Under the Eye of the Clock: The Life Story of Christopher Nolan

Christopher Nolan, Author St. Martin's Press $16.95 (163p) ISBN 978-0-312-01266-3
Severely disabled by congenital cerebral palsy, Irish poet Nolan was 15 years old when he was acclaimed ""a brilliantly gifted young writer'' in the tradition of Yeats and Joyce. Now 21, he writes a memoir in the guise of an alter ego, Joseph Meehan. As he speaks of Joseph, ``locked for years in the coffin of his body,'' paralyzed and mute, we are made aware of Nolan's herculean efforts and those of his family to release him from his isolation. A major breakthrough occurs when he is able to use a typewriter, then a word processor, working the keyboard with a stick affixed to his head. His physical triumphs and defeats are recorded with a striking absence of self-pity. In passages that are lyrically descriptive, there is abundant word coinage and expressive neologisms that capture Nolan's thoughts on sexuality and gratitude for the ambiance that supported him during his year at Trinity College. As Carey, his professor, states in the preface, Nolan's handicap is ``a positive factor'' rather than a modifying condition in his impressive achievement. (March)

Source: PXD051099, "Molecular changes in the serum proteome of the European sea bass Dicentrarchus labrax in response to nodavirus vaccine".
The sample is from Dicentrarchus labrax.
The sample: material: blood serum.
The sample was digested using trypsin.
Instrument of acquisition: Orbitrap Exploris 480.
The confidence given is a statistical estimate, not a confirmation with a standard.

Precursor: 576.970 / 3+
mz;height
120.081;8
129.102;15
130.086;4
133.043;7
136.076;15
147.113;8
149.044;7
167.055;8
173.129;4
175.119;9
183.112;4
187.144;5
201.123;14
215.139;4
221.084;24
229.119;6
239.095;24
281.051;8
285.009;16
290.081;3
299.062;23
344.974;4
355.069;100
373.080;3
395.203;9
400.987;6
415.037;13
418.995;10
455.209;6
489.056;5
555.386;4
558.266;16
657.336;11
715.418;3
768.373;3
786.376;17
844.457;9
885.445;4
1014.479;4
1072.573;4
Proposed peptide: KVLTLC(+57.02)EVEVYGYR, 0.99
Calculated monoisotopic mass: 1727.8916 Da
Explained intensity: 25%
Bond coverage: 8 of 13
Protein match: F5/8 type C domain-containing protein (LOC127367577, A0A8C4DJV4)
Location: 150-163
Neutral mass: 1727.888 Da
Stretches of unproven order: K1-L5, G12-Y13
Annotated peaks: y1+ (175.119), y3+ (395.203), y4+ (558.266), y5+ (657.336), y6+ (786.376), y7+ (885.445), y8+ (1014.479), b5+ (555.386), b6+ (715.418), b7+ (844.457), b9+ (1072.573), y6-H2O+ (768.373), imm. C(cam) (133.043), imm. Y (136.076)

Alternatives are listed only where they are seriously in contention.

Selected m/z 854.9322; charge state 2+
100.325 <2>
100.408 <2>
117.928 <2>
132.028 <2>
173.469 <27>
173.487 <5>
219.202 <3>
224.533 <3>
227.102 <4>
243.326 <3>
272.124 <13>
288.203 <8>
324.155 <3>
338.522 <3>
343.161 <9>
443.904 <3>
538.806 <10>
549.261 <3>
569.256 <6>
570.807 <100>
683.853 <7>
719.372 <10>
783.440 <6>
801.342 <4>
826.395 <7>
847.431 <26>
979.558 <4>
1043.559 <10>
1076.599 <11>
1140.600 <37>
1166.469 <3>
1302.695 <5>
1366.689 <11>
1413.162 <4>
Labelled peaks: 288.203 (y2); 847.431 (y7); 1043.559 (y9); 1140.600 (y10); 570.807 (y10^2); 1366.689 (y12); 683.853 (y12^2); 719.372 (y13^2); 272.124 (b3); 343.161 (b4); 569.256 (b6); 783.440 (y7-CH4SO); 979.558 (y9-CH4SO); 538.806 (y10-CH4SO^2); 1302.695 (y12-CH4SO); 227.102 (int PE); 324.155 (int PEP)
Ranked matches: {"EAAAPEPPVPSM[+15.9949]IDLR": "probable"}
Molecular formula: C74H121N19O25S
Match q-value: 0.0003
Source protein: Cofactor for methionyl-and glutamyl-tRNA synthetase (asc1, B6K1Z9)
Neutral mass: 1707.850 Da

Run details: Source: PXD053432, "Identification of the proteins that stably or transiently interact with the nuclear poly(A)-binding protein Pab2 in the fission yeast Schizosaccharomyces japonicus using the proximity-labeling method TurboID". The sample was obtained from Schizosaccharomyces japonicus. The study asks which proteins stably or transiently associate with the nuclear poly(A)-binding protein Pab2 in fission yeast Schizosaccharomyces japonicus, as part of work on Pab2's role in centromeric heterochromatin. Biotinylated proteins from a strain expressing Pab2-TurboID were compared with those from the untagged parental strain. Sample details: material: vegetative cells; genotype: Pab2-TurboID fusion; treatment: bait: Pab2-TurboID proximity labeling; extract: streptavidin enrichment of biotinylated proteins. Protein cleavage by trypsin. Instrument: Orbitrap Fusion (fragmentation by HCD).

Reviewed on: 03/01/1988
Release date: 03/01/1988
Genre: Nonfiction
Hardcover - 163 pages - 978-0-297-79092-1
Paperback - 163 pages - 978-0-385-29713-4
Paperback - 176 pages - 978-1-55970-512-7
Hardcover - 978-0-440-55028-0
Analog Audio Cassette - 6 pages - 978-1-85089-787-3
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